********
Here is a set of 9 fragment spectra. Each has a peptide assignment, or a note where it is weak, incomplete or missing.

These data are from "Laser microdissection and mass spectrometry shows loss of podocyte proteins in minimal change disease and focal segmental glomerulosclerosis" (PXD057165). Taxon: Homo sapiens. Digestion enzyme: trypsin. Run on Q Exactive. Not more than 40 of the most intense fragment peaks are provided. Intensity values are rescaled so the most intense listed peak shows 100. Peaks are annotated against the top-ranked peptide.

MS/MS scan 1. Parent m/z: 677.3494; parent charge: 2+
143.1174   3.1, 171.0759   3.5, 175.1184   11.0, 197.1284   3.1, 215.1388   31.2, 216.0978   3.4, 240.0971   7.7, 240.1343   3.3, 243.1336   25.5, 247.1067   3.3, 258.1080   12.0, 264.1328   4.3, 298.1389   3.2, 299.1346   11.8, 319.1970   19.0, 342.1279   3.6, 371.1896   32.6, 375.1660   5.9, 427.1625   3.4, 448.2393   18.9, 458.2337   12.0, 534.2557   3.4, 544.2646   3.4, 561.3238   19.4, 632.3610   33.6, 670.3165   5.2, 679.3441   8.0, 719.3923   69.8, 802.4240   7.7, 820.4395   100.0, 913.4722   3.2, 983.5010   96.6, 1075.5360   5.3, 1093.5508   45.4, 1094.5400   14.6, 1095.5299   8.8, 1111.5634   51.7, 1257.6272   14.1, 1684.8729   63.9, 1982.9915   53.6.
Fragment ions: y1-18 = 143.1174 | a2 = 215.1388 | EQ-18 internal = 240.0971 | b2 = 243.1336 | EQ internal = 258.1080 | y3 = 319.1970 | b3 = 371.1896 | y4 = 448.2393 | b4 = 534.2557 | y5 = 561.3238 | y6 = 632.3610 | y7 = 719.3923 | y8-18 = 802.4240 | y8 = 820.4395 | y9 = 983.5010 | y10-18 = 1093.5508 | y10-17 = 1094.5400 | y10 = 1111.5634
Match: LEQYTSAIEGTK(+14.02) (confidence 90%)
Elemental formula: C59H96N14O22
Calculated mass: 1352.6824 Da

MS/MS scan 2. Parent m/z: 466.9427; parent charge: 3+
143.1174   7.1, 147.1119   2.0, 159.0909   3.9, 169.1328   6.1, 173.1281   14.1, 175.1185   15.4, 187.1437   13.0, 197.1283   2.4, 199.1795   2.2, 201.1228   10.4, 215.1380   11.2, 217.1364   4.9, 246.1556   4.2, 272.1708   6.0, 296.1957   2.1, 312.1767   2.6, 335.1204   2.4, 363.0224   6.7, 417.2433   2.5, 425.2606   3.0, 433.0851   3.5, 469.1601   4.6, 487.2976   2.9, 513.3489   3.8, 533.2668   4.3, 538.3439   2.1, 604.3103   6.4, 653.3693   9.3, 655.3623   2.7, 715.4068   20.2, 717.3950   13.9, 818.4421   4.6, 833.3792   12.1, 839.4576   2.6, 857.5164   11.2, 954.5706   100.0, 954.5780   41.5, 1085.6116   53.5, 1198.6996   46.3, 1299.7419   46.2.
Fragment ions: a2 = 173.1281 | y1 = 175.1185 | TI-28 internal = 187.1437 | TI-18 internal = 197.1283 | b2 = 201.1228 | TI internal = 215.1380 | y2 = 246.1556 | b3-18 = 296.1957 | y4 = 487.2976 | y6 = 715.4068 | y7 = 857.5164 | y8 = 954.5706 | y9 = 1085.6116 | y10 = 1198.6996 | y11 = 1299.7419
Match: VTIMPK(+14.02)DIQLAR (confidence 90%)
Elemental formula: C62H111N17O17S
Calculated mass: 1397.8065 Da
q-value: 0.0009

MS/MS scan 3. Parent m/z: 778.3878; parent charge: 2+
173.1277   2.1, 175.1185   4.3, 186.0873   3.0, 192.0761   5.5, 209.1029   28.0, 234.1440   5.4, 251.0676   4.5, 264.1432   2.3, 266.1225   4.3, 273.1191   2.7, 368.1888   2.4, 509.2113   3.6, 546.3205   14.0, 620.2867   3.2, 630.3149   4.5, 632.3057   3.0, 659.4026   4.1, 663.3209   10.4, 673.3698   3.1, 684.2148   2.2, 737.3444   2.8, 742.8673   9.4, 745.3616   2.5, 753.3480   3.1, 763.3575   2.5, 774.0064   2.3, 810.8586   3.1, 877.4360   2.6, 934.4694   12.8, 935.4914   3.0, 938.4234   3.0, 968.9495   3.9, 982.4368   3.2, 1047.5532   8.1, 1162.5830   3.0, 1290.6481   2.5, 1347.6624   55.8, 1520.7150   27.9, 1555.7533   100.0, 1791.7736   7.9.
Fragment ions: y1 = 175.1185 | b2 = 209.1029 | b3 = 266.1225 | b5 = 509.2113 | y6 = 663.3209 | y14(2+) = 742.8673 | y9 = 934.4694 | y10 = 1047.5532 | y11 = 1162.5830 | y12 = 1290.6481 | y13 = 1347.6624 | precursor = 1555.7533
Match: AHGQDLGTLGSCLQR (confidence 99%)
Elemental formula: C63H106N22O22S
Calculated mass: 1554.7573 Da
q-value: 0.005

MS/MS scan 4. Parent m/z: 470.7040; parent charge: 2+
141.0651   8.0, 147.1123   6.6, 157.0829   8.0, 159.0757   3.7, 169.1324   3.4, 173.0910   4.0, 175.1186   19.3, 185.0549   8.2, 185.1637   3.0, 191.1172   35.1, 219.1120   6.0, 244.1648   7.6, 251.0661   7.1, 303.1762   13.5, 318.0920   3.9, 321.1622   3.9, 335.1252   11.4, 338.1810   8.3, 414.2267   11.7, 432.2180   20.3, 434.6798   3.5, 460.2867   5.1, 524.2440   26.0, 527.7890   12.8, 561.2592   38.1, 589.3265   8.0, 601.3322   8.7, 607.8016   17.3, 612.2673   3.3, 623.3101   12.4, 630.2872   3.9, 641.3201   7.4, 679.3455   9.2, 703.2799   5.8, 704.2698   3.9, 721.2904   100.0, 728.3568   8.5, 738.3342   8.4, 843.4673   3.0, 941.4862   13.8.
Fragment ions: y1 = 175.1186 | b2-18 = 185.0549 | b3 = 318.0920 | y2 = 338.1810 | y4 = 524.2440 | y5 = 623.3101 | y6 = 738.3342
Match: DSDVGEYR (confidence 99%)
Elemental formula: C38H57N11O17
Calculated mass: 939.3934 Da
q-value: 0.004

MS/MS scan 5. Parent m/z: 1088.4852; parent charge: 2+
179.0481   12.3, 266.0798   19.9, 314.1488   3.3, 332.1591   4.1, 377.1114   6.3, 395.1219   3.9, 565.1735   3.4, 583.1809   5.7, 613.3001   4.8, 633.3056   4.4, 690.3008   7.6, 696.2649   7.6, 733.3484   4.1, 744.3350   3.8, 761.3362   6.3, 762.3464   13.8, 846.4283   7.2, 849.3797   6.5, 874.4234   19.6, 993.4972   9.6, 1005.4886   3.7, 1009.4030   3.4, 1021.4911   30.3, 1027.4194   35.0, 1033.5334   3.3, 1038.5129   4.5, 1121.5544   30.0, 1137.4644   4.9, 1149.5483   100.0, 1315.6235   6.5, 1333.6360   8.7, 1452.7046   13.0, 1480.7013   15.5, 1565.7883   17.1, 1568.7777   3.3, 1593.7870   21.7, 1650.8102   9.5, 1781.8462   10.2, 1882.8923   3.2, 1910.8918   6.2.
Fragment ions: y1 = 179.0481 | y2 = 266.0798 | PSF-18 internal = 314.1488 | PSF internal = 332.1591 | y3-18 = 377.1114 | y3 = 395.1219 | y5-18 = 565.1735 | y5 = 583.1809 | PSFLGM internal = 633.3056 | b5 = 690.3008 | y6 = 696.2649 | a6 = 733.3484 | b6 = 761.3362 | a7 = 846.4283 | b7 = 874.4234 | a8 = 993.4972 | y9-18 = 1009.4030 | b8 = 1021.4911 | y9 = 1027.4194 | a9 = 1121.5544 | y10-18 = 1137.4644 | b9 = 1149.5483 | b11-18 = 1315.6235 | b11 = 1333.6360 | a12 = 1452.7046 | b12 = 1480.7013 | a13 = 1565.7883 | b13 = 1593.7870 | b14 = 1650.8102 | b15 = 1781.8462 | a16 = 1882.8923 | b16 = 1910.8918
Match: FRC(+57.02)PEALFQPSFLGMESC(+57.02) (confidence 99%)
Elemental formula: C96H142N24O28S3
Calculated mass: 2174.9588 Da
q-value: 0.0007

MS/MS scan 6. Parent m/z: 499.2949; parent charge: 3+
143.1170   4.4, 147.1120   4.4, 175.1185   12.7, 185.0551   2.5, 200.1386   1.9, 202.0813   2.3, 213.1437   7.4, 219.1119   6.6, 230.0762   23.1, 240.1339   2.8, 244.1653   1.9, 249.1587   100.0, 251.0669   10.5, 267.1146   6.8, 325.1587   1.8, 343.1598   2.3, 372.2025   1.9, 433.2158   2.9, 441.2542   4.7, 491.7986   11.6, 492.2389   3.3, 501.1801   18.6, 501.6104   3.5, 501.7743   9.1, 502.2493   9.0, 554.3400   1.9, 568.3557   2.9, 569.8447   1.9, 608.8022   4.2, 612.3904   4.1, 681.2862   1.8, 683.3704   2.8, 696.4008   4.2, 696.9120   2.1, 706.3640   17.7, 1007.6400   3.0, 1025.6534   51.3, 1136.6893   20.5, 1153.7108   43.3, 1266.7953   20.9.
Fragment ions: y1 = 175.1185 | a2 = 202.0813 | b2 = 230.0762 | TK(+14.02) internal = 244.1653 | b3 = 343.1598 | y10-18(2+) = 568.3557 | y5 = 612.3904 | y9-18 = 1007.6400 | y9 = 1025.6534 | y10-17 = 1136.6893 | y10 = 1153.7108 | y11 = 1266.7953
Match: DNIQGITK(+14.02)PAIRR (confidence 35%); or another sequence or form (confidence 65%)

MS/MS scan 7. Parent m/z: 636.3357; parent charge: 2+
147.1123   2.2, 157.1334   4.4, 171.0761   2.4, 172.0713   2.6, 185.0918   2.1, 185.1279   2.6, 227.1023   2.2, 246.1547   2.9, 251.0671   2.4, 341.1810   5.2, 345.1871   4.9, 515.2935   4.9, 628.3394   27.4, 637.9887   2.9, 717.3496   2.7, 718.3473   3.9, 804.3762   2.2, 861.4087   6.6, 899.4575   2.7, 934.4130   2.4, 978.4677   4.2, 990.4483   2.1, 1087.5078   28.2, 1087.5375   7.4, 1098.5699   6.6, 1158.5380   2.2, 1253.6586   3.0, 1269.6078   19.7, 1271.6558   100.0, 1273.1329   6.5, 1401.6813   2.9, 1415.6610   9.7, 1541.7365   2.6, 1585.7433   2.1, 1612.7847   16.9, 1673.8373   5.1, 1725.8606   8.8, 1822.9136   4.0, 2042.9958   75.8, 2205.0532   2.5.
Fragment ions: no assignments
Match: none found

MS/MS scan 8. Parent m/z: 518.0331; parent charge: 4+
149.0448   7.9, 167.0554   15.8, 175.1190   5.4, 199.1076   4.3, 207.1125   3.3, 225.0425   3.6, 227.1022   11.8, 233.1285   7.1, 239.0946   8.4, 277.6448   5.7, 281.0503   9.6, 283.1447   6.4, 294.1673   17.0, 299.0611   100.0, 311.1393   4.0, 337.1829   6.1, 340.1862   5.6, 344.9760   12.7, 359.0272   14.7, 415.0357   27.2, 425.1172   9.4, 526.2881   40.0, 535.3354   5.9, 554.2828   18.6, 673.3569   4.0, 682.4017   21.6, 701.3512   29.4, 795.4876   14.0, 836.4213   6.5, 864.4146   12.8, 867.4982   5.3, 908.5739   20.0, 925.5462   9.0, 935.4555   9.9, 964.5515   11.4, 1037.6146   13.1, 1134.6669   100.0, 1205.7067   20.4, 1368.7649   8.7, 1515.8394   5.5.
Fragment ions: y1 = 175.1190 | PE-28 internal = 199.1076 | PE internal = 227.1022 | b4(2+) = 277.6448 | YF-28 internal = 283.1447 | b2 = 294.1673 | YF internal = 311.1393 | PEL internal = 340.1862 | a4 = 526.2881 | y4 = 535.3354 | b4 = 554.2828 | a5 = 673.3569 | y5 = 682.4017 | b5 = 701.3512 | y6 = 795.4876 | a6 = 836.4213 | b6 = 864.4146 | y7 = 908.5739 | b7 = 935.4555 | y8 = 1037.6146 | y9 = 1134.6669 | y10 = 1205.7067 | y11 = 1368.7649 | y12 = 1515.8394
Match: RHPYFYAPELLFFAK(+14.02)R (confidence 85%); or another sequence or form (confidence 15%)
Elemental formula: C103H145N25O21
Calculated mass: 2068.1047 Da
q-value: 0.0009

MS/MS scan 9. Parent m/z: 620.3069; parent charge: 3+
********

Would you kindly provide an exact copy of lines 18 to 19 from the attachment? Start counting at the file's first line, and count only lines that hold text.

Fragment ions: y1 = 175.1185 | b2 = 209.1029 | b3 = 266.1225 | b5 = 509.2113 | y6 = 663.3209 | y14(2+) = 742.8673 | y9 = 934.4694 | y10 = 1047.5532 | y11 = 1162.5830 | y12 = 1290.6481 | y13 = 1347.6624 | precursor = 1555.7533
Match: AHGQDLGTLGSCLQR (confidence 99%)